Daniele Luppi & Parquet Courts feat. Karen O
Daniele Luppi is a perpetually innovative pop musician and movie/television soundtrack composer, an artist twice nominated for Emmys and a featured musical collaborator with The Red Hot Chili Peppers, Depeche Mode’s Dave Gahan, Gnarls Barkley and John Legend (amongst others.)
His last studio album was the celebrated, five-years-in-the-making Rome, a star-studded love letter to classic Italian film scores. Collaborating with the quirky Danger Mouse, the project featured vocal contributions from artists as diverse as Jack White (of The White Stripes) and the fiery Norah Jones. Some of the most renowned session musicians from Italian film’s golden era supplied the solid base, an aural tapestry evoking the magic of a bygone time. Rome rose to #5 on both the Top Alternative and Top Rock US album charts. The album’s song “Black” was featured in the final episode of Breaking Bad’s fourth season.
Daniele longed to do a similar tribute to his beloved Milan, a city where he spent a large chunk of his teenage years. From his young eyes, he took it all in – the good and the bad, the beautiful and the ugly, the elites and the downtrodden. He experienced the pop culture schizophrenia of the upscale clubs and their yuppie habitués, cokehead hedonists with unlimited disposable income, and the other lower middle class punk and disco bars, awash with disillusion, uncompromising talent and frustrated brilliance, a prodigious underworld where the drug of choice was heroin, a substance to kill the pain of hitting a glass ceiling both culturally and socially.
Daniele searched for a musical key to make his conception click. A brainstorm convinced him the dissonant sounds of 1980s New York City created a mirror image for his wistful and often angry tales of Milanese youth, their struggle with an attraction to the unattainable aesthetic beauty of the city, embodied most in high fashion and high-priced ‘commodity’ art. You will hear unmistakable echoes from New York’s No Wave, an atonal, jazzy substrata of punk relegated to the early-80s Big Apple (which spotlighted such startling acts as Suicide, Lydia Lunch’s Teenage Jesus and the Jerks, and Arto Lindsay.)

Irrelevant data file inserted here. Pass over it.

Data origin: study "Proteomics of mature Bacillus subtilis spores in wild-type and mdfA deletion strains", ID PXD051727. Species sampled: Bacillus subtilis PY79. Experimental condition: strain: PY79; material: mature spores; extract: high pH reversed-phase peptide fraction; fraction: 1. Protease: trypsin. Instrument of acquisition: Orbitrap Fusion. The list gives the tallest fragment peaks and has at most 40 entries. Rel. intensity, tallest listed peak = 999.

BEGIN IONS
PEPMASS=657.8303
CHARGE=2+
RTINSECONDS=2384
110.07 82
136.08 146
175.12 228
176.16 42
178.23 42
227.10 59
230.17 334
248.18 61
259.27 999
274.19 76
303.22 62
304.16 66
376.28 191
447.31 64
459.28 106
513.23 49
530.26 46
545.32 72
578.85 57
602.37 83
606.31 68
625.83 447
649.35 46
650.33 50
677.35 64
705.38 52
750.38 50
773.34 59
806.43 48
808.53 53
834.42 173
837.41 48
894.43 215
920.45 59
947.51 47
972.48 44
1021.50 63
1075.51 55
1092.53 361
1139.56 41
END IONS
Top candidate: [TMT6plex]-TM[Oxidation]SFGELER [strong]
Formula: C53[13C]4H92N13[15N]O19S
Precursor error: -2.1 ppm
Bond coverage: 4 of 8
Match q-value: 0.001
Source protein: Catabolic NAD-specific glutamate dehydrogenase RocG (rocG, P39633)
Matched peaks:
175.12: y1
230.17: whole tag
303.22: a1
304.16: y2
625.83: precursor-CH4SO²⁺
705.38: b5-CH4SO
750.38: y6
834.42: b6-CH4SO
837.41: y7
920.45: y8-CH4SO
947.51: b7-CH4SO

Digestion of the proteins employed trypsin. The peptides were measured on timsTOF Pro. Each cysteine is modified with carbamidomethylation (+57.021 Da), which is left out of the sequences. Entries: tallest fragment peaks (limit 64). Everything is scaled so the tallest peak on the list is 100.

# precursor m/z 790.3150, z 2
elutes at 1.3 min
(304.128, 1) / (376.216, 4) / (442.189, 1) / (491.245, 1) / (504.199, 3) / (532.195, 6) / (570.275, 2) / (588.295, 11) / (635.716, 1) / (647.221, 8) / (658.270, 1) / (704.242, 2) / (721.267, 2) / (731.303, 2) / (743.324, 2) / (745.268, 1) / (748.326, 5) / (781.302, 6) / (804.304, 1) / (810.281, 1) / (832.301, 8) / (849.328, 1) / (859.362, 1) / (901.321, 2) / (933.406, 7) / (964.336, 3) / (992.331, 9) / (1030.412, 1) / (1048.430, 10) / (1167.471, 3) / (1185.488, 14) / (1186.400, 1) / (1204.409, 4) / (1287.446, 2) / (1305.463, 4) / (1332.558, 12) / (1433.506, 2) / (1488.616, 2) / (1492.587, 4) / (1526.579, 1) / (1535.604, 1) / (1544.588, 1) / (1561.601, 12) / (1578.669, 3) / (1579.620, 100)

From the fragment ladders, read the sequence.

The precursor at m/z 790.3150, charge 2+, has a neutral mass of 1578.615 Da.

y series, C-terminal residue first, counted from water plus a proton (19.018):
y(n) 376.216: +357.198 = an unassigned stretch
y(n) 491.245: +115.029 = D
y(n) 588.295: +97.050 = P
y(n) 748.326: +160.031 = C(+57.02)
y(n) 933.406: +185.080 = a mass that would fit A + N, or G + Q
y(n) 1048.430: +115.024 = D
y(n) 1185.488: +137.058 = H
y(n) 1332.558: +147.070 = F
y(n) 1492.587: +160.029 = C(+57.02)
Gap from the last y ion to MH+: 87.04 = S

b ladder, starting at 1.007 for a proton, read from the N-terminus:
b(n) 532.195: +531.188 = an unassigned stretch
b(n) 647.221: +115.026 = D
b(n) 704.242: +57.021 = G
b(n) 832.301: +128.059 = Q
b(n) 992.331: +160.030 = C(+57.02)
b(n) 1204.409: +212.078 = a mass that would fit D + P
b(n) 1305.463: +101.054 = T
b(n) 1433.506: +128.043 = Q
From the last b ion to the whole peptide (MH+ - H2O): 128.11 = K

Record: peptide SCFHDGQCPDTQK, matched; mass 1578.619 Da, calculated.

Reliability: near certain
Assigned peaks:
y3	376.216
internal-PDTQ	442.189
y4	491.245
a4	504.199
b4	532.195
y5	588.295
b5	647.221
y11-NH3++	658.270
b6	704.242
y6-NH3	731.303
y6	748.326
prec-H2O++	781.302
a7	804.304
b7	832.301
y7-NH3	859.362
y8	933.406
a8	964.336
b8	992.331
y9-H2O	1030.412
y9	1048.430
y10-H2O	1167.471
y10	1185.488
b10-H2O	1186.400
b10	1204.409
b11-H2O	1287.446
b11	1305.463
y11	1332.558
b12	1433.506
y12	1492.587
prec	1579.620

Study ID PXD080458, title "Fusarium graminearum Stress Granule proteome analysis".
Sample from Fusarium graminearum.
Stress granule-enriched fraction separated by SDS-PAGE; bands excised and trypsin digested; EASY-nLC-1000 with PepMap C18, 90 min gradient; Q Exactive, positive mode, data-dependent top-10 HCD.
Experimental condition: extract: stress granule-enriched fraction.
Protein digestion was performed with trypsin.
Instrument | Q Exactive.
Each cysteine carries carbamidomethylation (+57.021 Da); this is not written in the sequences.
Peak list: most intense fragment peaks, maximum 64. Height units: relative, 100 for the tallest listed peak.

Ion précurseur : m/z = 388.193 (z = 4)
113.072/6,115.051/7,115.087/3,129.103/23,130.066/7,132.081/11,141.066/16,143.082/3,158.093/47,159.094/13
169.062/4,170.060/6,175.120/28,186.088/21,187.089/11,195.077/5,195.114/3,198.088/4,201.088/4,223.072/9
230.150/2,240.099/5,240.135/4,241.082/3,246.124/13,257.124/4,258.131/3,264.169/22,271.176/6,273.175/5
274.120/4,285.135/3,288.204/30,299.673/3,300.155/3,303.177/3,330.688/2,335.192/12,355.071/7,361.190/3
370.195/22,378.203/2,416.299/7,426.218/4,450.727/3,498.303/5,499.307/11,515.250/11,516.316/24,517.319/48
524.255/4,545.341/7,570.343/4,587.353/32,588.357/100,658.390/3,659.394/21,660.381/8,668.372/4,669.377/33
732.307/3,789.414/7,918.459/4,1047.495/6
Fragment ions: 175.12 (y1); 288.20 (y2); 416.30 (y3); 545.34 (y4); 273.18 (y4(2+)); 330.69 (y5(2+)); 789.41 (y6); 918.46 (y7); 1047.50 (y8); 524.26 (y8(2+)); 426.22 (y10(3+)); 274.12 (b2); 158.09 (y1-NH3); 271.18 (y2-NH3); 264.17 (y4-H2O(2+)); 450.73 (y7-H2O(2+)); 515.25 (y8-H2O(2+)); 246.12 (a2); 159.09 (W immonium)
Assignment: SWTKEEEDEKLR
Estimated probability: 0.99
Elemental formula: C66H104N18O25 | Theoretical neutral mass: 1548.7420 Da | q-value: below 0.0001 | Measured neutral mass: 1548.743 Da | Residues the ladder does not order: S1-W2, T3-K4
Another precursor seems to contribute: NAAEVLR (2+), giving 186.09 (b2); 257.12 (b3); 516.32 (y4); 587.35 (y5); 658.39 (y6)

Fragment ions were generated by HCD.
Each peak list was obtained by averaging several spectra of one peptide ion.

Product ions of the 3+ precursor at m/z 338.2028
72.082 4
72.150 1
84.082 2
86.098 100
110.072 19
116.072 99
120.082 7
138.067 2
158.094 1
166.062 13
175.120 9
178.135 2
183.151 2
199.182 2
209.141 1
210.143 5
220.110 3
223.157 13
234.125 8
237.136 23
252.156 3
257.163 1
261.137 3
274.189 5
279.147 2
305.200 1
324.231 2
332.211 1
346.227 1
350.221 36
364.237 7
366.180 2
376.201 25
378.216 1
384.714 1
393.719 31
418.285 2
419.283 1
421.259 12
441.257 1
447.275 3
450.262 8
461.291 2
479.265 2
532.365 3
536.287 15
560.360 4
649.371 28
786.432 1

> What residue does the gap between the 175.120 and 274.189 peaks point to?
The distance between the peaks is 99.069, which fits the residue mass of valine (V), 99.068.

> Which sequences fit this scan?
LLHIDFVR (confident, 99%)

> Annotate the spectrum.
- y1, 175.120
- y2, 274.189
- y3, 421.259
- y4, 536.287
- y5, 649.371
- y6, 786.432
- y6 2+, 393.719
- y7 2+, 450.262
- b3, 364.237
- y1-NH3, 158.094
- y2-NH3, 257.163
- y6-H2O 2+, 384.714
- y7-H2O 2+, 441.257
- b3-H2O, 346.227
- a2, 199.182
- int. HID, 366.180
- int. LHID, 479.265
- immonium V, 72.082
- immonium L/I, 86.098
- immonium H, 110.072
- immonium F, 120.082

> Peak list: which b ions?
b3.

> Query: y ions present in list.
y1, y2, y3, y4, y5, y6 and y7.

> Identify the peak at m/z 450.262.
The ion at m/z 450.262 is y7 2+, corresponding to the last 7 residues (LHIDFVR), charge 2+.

This time out with Milano, Daniele teamed up with group Parquet Courts and Yeah Yeah Yeah’s vocalist, Karen O, to help deliver his vibrant, poignant vision of an emerging youth culture struggling to be heard amidst the rapid gentrification of old Milan.
Daniele explains, “Milano is a concept album. The songs are fictionalized stories about misfits, fashionistas, outcasts and junkies in mid-1980s Milan. ‘The city that is reborn every morning, that beats like a heart: positive, optimistic and efficient, Milan is to live, dream and enjoy...’ as described in an iconic TV ad of the time. But 1980s Milan had a dark underbelly – as the city became one of the world’s centers of business and fashion, there was a climate of social, political and financial chaos right below the surface. The aesthetic of Milano draws from the visual arts: from the early-80s Milanese design collective, the Memphis Group (which specialized in wild, never-seen-before furniture in geometric shapes and primary colors) to the photo-reportage work of Charles H. Traub, who shot Polaroids in the streets of Italy in the mid-80s.”
Daniele knew intuitively the Memphis Group was the perfect visual signifier of 1980s Milan, in synch with the youthful rebellion on all fronts, sweeping out the detritus of a century of decadent self-indulgence. Founded in 1980 by Ettore Sottsass, the group assimilated elements of Art Deco, Pop Art and Futurism into their furniture designs. Composed largely of Italians, the collective also included members from the United States (Peter Shire) and Japan who influenced the movement’s direction. Collectors of the group’s pieces have included such transgressive trailblazers as David Bowie and Karl Lagerfeld.